A Tribute to Senator John McCain: Fallen Hero

: Contributing Writer William Robertson
Contributing Writer William Robertson

John McCain III, former Senator of Arizona and United States Naval Officer, passed away on August 25, 2018. McCain was first known by the American public as a Navy fighter in the Vietnam war. America became gripped by his compelling story of imprisonment in North Vietnam.

McCain spoke about his time serving the United States Navy and his intense imprisonment in a first person publication in U.S. News & World Report in May of 1973. McCain was on his 23rd mission flying over Hanoi, Vietnam in a dive at about 4,500 feet when a Russian missile blew off the right wing of his Skyhawk dive bomber. McCain states, “It went into an inverted, almost straight-down spin...I hit the water and sank to the bottom... I did not feel any pain at the time, and was able to rise to the surface... Some North Vietnamese swam out and pulled me to the side of the lake and immediately started stripping me, which is their standard procedure...”

McCain says he went in and out of consciousness for the next three to four days. On the fourth day he said that two guards came in to look at his injury from the crash and his knee was the size and color of a football. “When I saw it, I (McCain) said to the guard, ‘O.K., get the officer.’ An officer came in after a few minutes. It was the man that we came to know very well as “The Bug.” He was a psychotic torturer, one of the worst fiends we had to deal with.” John McCain spent five and a half years being tortured and was finally released in 1973.

John McCain is viewed as an American hero because of his heroic efforts during the Vietnam war, but this is not the only reason he is thought of as an icon and a true example of what it means to be an American. At a town hall meeting during his second presidential campaign, a woman stated that she did not like or trust then Senator Barack Obama because he was an “Arab.” McCain interrupted the woman before she continued to disrespect the man he was running against. According to Jessica Estipa’s article in USA Today, McCain stated, “No, ma’am. No ma’am. He’s a decent, family man, citizen that I just happen to have disagreements with on fundamental issues, and that's what this campaign is all about. He’s not. Thank you.” The act of defending a candidate you are trying to beat in a presidential election seemed to be unheard of during this past election. This showed class and respect to not only Barack Obama, but to America as a whole.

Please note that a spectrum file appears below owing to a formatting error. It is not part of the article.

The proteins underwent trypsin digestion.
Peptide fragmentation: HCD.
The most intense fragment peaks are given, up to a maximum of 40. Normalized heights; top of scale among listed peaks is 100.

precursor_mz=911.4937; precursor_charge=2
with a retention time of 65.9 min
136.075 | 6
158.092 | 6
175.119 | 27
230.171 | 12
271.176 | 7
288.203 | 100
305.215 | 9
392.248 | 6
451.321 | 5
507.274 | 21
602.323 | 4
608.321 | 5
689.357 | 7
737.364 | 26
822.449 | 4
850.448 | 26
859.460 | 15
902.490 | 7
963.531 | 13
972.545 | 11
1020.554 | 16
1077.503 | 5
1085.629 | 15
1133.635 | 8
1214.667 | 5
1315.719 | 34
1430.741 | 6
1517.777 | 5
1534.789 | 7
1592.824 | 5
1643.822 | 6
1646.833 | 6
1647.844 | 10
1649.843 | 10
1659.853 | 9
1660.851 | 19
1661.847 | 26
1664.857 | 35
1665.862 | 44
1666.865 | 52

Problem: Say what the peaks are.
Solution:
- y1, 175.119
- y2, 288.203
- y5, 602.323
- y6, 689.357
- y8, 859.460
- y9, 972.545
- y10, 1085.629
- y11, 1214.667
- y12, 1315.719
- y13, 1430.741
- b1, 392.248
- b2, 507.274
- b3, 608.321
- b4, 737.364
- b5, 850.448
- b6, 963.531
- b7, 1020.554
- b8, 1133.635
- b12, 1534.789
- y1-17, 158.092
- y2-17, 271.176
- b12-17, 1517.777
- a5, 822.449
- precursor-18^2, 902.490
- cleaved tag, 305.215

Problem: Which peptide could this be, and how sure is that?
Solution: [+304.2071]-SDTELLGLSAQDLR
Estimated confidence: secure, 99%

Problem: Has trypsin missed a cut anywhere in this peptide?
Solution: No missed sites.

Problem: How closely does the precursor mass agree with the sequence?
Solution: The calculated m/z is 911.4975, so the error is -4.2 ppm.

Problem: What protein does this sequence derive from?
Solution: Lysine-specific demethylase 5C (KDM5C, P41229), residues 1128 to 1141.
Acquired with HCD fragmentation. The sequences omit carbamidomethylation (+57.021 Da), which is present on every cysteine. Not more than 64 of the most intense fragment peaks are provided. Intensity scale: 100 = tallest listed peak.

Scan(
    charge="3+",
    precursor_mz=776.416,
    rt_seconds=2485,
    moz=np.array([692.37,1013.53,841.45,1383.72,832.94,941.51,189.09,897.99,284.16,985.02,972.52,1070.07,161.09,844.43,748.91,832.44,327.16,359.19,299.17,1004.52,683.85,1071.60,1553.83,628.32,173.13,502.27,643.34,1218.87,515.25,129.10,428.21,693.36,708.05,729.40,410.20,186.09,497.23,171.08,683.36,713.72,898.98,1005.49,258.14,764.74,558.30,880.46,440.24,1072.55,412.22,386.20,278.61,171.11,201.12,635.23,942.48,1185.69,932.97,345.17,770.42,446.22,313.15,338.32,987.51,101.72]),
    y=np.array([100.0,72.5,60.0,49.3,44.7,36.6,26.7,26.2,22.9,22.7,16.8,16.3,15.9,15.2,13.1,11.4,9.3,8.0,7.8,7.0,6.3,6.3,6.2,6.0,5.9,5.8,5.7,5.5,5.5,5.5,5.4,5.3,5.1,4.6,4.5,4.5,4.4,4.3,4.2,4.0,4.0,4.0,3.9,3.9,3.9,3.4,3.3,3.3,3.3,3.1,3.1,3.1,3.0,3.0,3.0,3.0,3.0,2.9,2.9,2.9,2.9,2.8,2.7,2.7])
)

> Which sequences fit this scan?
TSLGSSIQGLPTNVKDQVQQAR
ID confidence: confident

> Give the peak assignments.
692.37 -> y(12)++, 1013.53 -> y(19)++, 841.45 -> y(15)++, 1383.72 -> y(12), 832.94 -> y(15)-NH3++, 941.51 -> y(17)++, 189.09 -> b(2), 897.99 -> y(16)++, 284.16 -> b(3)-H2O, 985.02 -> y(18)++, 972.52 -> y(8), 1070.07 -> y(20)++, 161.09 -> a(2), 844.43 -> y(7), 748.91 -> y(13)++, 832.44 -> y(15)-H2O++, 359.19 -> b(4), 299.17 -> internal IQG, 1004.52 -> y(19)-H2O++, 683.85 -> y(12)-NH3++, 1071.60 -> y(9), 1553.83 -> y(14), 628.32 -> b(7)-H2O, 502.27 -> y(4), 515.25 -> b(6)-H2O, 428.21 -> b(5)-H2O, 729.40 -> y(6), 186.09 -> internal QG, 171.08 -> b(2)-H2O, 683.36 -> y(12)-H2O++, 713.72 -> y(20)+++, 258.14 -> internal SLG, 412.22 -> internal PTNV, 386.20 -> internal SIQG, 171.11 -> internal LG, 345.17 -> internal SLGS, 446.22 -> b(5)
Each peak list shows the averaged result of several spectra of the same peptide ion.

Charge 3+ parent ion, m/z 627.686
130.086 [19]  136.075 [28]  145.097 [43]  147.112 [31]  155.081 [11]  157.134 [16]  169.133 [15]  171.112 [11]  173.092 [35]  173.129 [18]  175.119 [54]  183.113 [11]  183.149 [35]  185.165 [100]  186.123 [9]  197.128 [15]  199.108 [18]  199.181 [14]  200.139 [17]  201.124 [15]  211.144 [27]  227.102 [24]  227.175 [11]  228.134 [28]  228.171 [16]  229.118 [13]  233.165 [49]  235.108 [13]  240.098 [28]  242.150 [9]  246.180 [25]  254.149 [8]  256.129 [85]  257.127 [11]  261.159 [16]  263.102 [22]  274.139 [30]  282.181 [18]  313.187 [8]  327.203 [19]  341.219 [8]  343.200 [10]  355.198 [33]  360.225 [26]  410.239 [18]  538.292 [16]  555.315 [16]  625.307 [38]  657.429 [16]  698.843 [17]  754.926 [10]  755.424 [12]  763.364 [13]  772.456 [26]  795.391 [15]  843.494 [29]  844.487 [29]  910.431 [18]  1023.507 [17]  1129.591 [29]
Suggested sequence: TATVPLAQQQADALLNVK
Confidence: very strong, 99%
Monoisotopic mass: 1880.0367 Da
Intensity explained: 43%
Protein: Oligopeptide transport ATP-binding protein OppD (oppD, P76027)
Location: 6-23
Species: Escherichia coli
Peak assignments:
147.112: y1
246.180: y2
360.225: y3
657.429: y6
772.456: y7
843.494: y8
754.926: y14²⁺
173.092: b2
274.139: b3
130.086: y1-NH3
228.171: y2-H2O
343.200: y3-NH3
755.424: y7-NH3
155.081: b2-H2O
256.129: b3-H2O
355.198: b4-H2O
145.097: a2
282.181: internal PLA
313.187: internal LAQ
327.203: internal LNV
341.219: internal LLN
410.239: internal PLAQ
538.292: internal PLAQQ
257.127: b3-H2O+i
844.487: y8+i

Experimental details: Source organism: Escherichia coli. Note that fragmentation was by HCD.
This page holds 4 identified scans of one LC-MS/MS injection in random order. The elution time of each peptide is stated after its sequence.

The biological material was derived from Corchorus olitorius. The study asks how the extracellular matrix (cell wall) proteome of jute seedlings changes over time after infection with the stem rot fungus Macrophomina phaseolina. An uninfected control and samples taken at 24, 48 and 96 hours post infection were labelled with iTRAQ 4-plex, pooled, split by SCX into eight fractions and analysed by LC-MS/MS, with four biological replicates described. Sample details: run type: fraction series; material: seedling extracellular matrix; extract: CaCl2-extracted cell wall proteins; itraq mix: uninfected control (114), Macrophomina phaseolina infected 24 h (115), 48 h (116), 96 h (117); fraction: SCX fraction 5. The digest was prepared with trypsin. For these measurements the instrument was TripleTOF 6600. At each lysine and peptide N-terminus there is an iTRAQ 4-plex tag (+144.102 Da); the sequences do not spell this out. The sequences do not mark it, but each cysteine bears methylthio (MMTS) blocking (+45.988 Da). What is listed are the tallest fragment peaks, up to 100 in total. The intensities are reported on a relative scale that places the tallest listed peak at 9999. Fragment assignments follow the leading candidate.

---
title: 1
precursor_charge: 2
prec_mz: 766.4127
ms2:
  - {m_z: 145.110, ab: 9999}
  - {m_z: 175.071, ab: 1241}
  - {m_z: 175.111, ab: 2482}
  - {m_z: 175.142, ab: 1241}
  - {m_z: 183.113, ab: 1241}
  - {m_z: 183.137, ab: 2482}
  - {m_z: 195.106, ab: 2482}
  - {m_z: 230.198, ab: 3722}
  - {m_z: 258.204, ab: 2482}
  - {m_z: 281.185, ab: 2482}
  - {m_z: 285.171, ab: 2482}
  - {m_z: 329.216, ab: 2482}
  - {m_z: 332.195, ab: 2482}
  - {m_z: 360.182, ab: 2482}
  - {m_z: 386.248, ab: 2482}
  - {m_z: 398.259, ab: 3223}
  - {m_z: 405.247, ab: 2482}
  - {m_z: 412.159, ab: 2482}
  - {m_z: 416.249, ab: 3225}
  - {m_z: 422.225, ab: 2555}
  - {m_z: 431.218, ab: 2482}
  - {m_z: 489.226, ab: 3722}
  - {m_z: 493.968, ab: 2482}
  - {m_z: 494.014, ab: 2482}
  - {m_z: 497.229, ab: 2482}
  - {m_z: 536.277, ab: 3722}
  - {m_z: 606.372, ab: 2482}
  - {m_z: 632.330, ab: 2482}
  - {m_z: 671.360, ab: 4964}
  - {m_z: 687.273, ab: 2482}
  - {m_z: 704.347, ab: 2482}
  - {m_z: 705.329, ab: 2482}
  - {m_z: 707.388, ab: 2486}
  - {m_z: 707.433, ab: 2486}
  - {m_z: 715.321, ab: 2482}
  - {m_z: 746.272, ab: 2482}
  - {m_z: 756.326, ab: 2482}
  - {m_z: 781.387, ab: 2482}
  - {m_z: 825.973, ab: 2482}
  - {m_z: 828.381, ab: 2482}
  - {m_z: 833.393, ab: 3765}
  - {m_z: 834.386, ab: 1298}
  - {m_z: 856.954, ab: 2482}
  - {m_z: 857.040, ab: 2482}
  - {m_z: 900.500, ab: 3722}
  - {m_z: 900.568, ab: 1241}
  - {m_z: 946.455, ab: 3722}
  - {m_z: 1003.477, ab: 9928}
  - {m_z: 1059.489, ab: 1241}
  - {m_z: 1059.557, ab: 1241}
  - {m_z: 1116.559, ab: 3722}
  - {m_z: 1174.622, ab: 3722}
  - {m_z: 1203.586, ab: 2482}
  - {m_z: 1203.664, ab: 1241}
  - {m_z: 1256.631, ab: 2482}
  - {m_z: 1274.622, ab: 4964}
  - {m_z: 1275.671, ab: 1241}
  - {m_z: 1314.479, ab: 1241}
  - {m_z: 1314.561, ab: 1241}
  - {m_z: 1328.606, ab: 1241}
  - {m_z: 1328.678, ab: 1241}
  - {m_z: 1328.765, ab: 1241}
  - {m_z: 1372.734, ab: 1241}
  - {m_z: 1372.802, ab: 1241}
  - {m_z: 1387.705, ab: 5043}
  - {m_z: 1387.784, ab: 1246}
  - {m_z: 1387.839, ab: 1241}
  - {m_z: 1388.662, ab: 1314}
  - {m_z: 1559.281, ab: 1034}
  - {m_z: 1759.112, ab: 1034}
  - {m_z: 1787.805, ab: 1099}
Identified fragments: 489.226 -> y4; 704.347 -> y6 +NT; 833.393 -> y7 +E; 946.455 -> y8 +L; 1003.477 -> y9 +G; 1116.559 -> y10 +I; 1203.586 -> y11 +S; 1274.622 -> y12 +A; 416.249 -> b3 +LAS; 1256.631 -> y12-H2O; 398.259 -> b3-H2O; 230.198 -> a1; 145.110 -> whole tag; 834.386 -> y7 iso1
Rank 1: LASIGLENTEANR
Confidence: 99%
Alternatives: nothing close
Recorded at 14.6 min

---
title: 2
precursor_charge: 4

McCain had an understanding that one of them would eventually be president and wanted to win the election fair and square - the American way. John McCain was a true American, who didn’t need awards or recognition to do the right thing. “We are Americans first, Americans last, Americans always. Let us argue our differences. But remember we are not enemies, but comrades in a war against a real enemy..,” he said, passionately during his 2004 Republican National Convention speech.

McCain loved his country and loved the people that lived in it. He was willing to suffer, fight, and even lose for the nation he called home and the people within it. Whether or not you agreed with him wasn’t as important as his passion for his country that unites us all. John McCain was a hero because of his time spent literally fighting for his country, but also the time he spent defending those within his country after his time in the military. He wanted a better America and worked to get it through his actions and examples.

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